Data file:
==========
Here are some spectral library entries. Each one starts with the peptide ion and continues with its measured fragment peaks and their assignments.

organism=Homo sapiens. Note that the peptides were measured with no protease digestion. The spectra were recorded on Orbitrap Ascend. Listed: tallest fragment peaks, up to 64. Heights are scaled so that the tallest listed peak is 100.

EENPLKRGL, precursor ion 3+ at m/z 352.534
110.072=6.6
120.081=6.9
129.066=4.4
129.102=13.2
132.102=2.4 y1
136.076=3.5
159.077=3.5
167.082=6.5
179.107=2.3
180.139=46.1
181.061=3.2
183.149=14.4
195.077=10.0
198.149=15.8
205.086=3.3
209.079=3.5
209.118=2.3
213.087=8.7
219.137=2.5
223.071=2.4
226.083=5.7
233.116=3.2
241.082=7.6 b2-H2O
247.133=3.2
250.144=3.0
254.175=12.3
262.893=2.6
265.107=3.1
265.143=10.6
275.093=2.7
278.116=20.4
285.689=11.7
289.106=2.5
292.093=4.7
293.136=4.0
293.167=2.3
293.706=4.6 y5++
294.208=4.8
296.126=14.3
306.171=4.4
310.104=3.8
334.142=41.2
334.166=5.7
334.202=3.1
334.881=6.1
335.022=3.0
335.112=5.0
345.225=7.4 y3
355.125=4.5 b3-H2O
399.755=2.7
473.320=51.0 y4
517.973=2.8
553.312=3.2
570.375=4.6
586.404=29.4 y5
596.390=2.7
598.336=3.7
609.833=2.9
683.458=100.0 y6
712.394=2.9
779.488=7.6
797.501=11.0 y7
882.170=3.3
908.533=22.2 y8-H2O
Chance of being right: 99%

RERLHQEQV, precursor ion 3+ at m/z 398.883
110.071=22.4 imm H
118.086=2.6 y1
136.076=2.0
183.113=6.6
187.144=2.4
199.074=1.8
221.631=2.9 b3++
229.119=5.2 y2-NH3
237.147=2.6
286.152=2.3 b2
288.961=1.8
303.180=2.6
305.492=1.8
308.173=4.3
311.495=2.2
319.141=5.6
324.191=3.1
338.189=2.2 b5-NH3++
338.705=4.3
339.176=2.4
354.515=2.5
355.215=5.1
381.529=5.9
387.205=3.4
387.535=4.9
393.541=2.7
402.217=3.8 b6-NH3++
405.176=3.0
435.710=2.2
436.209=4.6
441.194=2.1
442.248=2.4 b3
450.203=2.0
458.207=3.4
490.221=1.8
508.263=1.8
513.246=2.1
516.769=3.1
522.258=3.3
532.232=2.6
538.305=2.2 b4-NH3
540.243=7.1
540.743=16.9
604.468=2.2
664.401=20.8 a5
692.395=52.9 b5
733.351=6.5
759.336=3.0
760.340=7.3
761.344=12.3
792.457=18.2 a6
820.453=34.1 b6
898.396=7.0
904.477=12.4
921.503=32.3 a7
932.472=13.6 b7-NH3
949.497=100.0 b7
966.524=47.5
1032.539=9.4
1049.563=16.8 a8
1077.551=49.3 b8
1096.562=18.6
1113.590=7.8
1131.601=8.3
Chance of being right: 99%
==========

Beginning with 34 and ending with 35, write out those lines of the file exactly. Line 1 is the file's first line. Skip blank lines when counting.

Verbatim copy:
278.116=20.4
285.689=11.7